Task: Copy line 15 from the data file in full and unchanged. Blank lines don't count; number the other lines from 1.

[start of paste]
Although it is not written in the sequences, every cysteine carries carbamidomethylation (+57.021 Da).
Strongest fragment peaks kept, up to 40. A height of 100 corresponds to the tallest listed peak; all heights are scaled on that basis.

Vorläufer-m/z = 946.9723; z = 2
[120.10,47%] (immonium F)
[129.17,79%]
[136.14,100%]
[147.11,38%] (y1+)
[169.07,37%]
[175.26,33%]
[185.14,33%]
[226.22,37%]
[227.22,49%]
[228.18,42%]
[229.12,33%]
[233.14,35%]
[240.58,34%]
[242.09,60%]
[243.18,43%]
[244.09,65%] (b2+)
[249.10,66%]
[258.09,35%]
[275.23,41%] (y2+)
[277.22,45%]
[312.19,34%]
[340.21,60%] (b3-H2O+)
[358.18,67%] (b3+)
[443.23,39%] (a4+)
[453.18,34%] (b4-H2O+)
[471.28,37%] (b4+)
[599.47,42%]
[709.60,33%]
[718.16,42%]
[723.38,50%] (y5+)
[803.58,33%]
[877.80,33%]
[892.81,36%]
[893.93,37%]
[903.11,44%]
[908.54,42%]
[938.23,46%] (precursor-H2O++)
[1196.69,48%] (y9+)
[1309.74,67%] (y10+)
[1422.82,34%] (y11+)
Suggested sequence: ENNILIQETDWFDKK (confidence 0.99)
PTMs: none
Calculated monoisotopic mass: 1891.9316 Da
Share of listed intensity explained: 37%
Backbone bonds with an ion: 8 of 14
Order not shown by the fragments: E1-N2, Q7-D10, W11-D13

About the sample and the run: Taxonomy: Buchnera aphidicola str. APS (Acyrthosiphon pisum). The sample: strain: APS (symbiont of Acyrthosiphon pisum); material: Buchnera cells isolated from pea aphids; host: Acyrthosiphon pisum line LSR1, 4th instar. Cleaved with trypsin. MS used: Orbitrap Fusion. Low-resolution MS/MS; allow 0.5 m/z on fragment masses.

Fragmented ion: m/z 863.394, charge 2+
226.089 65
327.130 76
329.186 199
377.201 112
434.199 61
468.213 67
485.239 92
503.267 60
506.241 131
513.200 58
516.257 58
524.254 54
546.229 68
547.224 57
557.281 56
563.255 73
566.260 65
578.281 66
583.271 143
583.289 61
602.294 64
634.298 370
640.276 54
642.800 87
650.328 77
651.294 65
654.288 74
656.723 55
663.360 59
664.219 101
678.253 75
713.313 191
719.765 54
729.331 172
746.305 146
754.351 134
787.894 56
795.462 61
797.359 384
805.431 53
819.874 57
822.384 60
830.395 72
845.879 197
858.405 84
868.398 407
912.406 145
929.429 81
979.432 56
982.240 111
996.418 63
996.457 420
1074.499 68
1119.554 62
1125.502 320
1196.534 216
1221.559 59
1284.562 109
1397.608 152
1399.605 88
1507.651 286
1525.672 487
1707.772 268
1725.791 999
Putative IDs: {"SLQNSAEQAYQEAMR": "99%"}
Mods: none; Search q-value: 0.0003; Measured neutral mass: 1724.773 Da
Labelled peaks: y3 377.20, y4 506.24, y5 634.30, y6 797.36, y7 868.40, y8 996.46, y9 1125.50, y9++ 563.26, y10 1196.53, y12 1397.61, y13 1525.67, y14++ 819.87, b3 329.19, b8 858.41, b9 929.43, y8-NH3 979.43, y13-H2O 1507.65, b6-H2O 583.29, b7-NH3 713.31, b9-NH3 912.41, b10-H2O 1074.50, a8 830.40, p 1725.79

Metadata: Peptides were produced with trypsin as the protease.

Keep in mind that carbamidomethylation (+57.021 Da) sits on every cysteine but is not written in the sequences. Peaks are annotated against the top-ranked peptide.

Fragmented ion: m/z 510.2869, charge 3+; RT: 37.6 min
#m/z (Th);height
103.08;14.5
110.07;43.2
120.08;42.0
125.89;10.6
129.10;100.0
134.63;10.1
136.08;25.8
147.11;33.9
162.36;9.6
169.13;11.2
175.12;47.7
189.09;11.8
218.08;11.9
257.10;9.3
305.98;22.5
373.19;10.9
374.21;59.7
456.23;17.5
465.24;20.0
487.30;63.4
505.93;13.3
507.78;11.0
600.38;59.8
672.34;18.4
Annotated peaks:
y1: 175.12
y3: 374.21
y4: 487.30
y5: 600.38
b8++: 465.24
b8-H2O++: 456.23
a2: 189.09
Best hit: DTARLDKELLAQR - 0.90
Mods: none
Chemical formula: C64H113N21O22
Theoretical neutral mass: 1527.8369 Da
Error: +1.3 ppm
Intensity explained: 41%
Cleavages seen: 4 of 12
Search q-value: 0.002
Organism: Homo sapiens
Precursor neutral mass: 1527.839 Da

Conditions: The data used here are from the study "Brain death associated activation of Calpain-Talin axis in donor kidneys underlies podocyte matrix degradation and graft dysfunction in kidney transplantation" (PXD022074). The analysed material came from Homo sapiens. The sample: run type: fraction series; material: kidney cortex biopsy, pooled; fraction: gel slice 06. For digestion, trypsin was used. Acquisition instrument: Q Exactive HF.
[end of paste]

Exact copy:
[233.14,35%]